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It has been too long and now there is no point telling stories from the last two days of FOCS, such as the distinguished theoretician who “flew” on the zip-line on Fremont street and then got drunk at Double Down and asked the two big scary guys who were playing pool if they were twins (they said they were).

As soon as the videos of the conference go online, however, I would suggest to everybody who wasn’t there to watch Dan Spielman’s invited talk, which was phenomenal. Dan talked about the problem of solving linear equations when the constraint matrix is the Laplacian of a graph, the result of a long-term collaboration with Shang-hua Teng. Two major parts of this research program have gone on to become their own research area:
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Last year, I wrote on the losing tactic of promoting oneself by disparaging the competitors, using a parable attributed to Silvio Micali.

This week a Dilbert cartoon covers the same ground.

At the STOC 2009 business meeting, Silvio Micali announced a new conference, Innovations in Computer Science (ICS), whose first edition will be in Beijing in January, 2010.

This is a conference that aims to be the venue for the first papers in new areas. This prompted people to ask me afterward if we shouldn’t start a new conference devoted to second papers. I thought this was an appealing ideas, and perhaps the conference could be called Follows-up in Computer Science; a snarky colleague, however, suggested that we already have two such conferences and they are called STOC and FOCS.

ICS has a steering committee entirely composed of past and future Turing Award winners, so surely they know what they are doing. A common complaint I heard, however, was that it isn’t clear exactly what the motivations and the goals of this conference are, what papers are being sought (surely you cannot fill up a 30-paper conference with first papers, each opening up a new area), and so on.

Helpfully, Oded Goldreich, one of the promoters of ICS, has written a statement about the goals ICS, as well as a longer essay on What is wrong with STOC and FOCS. The arguments made in the essay are Oded’s motivations for the new conference.

As I have said before, I agree with the importance of conceptual innovations, and of simplicity, but I disagree with the claim that our current review system undervalues such points. Hence, I think that initiatives such as the “letter on conceptual contributions” and now ICS will not correct an imbalance, but rather will create an imbalance, penalizing the necessary, hard, and unglamorous technical work by which we understand new ideas, exploit and simplify their applications, and create the conditions such that the next new ideas are “in the air” and the right person at the right time can get them, and so on.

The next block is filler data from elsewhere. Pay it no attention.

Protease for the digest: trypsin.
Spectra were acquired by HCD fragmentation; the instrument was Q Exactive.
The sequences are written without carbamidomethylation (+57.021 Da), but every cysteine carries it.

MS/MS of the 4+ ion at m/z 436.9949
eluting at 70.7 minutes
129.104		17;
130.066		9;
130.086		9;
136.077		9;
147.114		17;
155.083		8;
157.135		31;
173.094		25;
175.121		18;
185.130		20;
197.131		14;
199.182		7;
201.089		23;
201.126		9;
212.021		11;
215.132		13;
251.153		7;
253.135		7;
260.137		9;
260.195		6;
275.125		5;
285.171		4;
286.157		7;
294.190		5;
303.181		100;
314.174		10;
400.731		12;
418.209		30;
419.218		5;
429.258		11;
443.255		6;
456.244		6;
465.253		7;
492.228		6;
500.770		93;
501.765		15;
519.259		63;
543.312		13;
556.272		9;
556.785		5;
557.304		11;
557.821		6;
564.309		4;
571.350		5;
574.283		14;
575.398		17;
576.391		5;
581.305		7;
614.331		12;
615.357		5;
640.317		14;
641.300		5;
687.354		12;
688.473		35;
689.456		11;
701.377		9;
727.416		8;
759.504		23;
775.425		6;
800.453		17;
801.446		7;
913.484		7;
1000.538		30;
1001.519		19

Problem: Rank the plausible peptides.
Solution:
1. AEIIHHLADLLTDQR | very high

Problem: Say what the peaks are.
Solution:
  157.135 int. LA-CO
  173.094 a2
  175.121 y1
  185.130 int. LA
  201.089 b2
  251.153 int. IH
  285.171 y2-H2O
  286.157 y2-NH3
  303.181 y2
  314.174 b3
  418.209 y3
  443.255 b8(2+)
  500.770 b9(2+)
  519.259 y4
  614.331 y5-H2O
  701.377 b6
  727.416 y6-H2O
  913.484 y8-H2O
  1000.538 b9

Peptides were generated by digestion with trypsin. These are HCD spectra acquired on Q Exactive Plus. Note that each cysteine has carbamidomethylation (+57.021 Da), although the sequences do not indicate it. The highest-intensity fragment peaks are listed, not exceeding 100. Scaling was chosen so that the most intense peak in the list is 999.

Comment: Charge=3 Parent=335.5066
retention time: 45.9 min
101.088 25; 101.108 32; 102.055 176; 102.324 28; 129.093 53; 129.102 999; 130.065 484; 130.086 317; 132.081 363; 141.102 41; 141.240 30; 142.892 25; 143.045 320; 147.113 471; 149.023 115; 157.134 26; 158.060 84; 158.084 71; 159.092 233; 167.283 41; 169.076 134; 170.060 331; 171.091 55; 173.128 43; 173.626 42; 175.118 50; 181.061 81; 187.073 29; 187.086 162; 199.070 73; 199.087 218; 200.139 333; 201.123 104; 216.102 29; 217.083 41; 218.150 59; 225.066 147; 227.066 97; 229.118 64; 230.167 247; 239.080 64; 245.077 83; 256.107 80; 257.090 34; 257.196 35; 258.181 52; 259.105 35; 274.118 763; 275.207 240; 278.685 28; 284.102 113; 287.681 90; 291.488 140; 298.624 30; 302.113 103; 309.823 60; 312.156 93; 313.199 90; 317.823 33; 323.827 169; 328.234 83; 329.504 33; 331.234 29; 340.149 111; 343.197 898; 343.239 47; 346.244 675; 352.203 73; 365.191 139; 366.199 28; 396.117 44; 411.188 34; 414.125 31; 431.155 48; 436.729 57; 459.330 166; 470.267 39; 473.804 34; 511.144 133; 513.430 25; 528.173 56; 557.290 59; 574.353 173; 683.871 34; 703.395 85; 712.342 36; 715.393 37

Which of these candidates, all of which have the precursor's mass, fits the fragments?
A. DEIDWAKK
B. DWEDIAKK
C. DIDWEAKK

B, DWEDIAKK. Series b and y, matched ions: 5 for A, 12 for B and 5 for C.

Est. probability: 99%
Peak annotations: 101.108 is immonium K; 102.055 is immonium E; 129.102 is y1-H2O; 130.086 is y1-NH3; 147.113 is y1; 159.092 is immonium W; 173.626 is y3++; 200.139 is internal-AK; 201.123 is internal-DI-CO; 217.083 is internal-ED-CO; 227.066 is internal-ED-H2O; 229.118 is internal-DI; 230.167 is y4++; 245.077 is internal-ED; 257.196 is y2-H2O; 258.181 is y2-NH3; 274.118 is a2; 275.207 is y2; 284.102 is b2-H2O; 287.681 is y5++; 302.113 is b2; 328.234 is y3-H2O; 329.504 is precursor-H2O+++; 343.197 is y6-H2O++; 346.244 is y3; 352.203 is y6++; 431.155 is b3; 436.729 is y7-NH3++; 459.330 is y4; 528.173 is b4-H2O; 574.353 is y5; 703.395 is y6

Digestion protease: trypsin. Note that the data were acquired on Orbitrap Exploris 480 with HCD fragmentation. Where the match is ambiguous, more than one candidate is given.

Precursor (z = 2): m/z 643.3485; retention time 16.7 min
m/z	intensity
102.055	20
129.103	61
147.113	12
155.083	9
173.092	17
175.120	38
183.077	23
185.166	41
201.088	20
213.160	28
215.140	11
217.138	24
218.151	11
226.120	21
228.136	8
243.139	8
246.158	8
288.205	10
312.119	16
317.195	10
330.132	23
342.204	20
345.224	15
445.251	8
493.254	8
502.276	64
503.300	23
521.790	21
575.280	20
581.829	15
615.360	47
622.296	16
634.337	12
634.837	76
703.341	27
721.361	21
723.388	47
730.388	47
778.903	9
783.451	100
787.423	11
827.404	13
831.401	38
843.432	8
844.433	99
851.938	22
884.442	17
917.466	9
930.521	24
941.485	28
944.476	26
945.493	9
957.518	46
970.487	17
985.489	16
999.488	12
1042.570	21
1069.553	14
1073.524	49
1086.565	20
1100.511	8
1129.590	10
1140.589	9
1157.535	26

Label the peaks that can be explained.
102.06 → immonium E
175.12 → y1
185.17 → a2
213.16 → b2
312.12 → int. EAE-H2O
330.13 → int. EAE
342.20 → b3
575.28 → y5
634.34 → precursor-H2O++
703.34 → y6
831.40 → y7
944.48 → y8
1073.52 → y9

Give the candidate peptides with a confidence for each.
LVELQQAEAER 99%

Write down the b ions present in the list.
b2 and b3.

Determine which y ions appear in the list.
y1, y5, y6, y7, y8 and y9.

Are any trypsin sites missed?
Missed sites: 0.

• Create a “test of time award” going to the paper from the STOC/FOCS ten years prior which has best stood the test of time;
  • Reverse the trend of theoretical cryptography becoming the new computational geometry, splitting off into a self-contained community;
  • Increase the size of the program committee so that no PC member has to review more than 30 papers;
  • Allow PC members to submit papers;
  • Videotape the talks and post them on the web;
  • Hold either STOC or FOCS in Asia at least once;
  • Hold STOC and FOCS in Canada more often;
  • Always have beer at the business meeting and drinks at the reception. No exceptions;
  • Make it a rule that the PC Chair and the local organizer can present at most one piece of statistical data each at the business meeting; their presentations cannot exceed five minutes in total.

On a more practical note:

  • Let a substantial part of the discussion at the physical PC meeting be “caucus” groups in which clusters of papers in a related areas are discussed by the experts, and the controversial papers can be discussed at a technical level. There are about 15 hours of work in a two-day meeting, devoted to the discussion of 100+ papers plus several meta-questions, so most papers must be discussed in less than 10 minutes. With such time constraints, and with a group of 20+ people, the discussion of a controversial paper becomes a debate, in which the point is winning. In a smaller context, in which everybody understands the paper, it is easier to reach a consensus.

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